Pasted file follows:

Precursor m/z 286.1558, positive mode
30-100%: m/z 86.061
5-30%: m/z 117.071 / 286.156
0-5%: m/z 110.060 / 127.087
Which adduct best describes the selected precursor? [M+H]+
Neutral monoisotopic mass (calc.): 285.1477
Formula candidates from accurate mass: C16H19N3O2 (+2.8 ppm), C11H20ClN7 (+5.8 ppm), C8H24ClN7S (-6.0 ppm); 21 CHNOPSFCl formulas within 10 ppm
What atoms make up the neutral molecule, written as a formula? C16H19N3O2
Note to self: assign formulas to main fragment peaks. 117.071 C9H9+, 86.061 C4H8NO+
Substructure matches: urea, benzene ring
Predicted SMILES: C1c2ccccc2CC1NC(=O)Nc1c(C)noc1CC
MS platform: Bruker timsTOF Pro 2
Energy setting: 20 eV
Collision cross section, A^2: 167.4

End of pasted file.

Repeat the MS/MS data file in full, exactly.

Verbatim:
Precursor m/z 286.1558, positive mode
30-100%: m/z 86.061
5-30%: m/z 117.071 / 286.156
0-5%: m/z 110.060 / 127.087
Which adduct best describes the selected precursor? [M+H]+
Neutral monoisotopic mass (calc.): 285.1477
Formula candidates from accurate mass: C16H19N3O2 (+2.8 ppm), C11H20ClN7 (+5.8 ppm), C8H24ClN7S (-6.0 ppm); 21 CHNOPSFCl formulas within 10 ppm
What atoms make up the neutral molecule, written as a formula? C16H19N3O2
Note to self: assign formulas to main fragment peaks. 117.071 C9H9+, 86.061 C4H8NO+
Substructure matches: urea, benzene ring
Predicted SMILES: C1c2ccccc2CC1NC(=O)Nc1c(C)noc1CC
MS platform: Bruker timsTOF Pro 2
Energy setting: 20 eV
Collision cross section, A^2: 167.4